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Knowledge is Key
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Leonardo Da Vinci

Leonardo da Vinci, (April 15, 1452 – May 2, 1519) was a Florentine artist, one of the great masters of the High Renaissance. He was also known as a scientist, mathematician, engineer, inventor, anatomist, painter, sculptor, architect, botanist, musician and writer. His profound love of knowledge and research was the keynote of both his artistic and scientific endeavors. His innovations in the field of painting influenced the course of Italian art for more than a century after his death, and his scientific studies-particularly in the fields of anatomy, optics, and hydraulics-anticipated many of the developments of modern science.

Leonardo first received formal training in the area of human anatomy with an apprenticeship to Andrea del Verrocchio. He quickly mastered the subject and as a successful artist was given permission to dissect human corpses. He also studied, dissected, and illustrated animal anatomy.

It is primarily as a painter that Leonardo was and is renowned. Two of his works, the ‘Mona Lisa’ and ‘The Last Supper’, occupy unique positions as the most famous, most reproduced and most parodied portrait and religious painting of all time.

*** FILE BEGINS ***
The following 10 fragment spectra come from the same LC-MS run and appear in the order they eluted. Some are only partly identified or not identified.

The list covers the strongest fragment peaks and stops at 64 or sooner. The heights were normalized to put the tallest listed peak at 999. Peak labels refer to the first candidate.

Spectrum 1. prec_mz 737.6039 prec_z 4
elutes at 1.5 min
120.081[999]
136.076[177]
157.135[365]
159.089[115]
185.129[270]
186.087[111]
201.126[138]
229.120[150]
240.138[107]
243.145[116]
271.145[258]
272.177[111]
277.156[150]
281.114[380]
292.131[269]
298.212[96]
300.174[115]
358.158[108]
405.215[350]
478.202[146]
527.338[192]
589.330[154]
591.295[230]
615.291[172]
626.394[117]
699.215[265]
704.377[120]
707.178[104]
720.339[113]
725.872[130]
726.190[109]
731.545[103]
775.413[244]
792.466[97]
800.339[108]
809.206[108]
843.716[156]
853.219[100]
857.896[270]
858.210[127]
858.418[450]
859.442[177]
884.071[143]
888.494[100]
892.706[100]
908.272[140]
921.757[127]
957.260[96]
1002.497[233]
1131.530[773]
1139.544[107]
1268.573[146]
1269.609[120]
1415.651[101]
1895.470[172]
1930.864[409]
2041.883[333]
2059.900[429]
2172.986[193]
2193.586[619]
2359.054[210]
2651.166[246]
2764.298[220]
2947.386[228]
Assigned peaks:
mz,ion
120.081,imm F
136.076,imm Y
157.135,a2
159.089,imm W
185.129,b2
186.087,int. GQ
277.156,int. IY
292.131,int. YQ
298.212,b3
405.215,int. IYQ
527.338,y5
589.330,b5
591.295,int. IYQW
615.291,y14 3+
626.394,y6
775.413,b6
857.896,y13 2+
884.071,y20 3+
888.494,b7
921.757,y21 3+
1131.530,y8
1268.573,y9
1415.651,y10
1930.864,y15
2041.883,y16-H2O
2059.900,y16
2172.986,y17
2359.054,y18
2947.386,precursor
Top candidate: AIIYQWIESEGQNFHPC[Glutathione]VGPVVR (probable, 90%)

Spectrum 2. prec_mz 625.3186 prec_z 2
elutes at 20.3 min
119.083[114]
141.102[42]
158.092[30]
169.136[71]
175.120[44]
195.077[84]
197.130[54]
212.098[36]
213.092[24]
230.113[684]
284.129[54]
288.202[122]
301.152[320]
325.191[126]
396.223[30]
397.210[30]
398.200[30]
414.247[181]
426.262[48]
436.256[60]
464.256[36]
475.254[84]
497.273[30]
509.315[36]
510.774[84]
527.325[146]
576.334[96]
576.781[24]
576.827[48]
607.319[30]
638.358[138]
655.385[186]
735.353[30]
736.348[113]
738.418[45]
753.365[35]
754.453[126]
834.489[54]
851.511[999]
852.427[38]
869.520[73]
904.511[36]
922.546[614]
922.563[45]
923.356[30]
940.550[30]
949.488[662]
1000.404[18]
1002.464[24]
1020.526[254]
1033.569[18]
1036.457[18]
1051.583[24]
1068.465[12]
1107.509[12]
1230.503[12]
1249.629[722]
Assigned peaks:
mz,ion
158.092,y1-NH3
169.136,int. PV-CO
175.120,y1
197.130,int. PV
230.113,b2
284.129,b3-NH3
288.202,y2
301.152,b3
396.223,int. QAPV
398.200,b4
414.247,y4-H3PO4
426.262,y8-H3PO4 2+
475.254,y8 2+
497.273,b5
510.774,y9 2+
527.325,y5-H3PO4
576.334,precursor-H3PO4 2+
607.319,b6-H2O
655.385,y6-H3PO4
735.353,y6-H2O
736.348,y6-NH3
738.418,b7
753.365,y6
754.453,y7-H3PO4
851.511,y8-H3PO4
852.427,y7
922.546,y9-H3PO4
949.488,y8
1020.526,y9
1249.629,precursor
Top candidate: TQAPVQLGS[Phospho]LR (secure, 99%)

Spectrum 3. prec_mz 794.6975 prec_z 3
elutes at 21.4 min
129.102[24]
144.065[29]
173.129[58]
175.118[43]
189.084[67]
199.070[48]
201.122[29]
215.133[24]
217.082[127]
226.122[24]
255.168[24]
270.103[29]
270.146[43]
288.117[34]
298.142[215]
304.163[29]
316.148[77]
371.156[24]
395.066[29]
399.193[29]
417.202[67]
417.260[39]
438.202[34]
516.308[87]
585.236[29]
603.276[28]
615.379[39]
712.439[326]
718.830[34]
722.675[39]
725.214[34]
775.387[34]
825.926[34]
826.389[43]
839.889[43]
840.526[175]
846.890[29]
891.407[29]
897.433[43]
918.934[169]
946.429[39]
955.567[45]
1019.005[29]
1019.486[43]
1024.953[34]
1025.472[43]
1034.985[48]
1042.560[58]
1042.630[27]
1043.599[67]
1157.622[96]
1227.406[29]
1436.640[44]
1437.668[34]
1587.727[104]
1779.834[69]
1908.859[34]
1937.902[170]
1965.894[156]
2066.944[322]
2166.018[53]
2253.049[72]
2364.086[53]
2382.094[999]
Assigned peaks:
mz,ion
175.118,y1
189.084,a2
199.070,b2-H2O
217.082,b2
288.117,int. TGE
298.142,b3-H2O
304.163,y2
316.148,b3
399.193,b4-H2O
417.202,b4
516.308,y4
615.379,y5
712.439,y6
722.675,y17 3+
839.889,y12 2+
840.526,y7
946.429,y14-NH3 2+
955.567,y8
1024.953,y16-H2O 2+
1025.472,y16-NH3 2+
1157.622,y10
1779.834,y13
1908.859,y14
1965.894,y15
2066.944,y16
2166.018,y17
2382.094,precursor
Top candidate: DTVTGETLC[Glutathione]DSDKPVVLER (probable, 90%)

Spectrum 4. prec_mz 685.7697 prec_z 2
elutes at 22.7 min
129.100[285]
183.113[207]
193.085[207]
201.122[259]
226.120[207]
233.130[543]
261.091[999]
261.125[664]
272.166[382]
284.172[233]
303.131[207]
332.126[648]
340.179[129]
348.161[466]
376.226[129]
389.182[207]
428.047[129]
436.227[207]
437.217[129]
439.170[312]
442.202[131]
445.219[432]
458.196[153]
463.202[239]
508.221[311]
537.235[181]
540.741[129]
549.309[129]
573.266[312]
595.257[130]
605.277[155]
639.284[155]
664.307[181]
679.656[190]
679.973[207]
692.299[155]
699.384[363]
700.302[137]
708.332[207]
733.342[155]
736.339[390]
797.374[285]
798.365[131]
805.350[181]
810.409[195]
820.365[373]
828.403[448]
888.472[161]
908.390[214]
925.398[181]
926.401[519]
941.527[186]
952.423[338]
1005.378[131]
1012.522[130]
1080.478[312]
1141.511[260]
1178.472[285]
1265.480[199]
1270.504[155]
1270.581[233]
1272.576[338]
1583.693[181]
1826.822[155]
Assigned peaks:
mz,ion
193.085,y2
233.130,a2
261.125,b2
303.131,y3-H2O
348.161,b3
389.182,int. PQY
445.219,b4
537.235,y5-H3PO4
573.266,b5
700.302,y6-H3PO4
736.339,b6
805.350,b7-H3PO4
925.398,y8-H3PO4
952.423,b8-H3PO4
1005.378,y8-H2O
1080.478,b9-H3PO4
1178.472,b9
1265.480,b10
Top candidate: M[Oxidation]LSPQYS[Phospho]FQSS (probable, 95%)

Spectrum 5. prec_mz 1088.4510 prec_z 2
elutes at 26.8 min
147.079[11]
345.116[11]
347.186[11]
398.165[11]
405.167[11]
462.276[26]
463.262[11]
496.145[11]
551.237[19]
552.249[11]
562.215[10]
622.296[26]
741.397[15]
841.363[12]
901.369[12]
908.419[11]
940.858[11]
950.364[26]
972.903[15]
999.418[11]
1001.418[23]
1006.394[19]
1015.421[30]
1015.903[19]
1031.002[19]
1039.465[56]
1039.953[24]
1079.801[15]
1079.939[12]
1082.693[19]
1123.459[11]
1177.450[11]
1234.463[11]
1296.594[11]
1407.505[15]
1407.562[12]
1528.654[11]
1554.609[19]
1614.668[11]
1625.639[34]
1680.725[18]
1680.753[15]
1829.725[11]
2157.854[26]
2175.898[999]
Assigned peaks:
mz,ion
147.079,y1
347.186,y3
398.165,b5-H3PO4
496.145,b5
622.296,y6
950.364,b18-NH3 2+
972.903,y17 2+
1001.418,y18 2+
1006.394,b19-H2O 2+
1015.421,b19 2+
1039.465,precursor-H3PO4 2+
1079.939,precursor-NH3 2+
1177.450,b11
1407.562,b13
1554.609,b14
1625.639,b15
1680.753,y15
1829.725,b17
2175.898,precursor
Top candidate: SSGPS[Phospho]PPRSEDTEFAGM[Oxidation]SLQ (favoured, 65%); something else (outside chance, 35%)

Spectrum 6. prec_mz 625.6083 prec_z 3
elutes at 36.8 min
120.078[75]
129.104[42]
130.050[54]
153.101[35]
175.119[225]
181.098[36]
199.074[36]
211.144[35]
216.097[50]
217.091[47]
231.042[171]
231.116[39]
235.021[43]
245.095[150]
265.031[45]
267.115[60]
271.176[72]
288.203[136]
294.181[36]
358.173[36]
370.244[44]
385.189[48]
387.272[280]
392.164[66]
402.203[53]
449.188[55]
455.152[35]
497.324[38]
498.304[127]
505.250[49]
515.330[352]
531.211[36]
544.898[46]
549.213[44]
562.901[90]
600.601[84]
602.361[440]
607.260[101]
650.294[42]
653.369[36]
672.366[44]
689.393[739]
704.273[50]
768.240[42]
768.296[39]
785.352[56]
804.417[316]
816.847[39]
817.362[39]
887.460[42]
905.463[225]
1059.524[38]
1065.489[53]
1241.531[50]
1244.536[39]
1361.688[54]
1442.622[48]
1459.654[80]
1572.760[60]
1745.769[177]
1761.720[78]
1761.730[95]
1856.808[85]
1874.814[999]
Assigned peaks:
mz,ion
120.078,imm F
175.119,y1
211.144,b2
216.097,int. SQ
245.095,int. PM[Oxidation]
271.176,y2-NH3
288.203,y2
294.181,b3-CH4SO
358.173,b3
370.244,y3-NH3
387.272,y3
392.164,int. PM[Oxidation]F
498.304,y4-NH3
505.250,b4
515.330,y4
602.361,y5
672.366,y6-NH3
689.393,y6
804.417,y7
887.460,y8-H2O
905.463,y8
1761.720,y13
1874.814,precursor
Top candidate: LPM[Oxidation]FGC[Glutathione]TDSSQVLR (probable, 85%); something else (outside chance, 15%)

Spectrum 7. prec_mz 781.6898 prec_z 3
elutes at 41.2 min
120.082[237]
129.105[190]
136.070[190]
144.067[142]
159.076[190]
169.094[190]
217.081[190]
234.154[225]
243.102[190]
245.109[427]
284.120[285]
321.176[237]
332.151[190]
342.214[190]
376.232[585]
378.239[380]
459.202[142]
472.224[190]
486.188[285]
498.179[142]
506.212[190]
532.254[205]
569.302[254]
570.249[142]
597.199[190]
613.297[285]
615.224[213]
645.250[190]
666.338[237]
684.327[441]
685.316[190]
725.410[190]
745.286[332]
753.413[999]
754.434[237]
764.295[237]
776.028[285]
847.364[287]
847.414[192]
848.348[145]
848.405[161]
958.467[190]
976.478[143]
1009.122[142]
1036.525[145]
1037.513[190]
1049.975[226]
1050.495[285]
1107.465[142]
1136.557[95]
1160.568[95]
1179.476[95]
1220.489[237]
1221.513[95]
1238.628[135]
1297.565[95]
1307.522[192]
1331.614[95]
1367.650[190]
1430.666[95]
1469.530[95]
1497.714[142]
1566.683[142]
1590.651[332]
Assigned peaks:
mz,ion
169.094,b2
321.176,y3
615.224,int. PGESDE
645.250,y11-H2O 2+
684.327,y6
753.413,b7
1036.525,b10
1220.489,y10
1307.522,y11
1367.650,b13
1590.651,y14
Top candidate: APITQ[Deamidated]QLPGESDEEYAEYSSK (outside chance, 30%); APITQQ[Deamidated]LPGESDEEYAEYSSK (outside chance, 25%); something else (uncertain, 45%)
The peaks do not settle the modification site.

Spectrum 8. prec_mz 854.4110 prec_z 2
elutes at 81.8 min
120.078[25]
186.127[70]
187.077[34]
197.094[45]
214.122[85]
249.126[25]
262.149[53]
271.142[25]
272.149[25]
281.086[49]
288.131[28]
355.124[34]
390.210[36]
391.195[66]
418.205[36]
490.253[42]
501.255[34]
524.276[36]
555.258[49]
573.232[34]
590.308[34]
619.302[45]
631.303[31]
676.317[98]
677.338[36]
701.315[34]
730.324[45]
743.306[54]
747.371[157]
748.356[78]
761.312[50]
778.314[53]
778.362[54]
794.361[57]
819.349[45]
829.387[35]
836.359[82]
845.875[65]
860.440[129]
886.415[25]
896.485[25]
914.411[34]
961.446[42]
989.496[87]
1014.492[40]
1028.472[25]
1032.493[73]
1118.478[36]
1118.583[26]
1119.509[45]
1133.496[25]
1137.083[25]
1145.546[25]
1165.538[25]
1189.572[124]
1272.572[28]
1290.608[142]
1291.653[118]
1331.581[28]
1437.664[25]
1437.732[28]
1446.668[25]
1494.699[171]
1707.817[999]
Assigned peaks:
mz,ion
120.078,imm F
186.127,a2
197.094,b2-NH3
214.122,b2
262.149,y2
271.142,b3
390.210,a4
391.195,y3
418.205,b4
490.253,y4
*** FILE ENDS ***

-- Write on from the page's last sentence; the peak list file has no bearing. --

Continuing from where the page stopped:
As an engineer, Leonardo’s ideas were vastly ahead of his time. He conceptualized a helicopter, a tank, concentrated solar power, a calculator, the double hull and outlined a rudimentary theory of plate tectonics. Relatively few of his designs were constructed or were even feasible during his lifetime, but some of his smaller inventions, such as an automated bobbin winder and a machine for testing the tensile strength of wire, entered the world of manufacturing unheralded. As a scientist, he greatly advanced the state of knowledge in the fields of anatomy, civil engineering, optics, and hydrodynamics.

The life and work of the great Italian Renaissance artist and scientist Leonardo da Vinci have proved endlessly fascinating for later generations. What most impresses people today, perhaps, is the immense scope of his achievement. In the past, however, he was admired chiefly for his art and art theory. Leonardo’s equally impressive contribution to science is a modern rediscovery, having been preserved in a vast quantity of notes that became widely known only in the 20th century.

Leonardo’s observations and experiments into the workings of nature include the stratification of rocks, the flow of water, the growth of plants, and the action of light. The mechanical devices that he sketched and described were also concerned with the transmission of energy. Leonardo’s solitary investigations took him from surface to structure, from catching the exact appearance of things in nature to visually analyzing how they function.

Leonardo’s art and science are not separate, then, as was once believed, but belong to the same lifelong pursuit of knowledge. His paintings, drawings, and manuscripts show that he was the foremost creative mind of his time.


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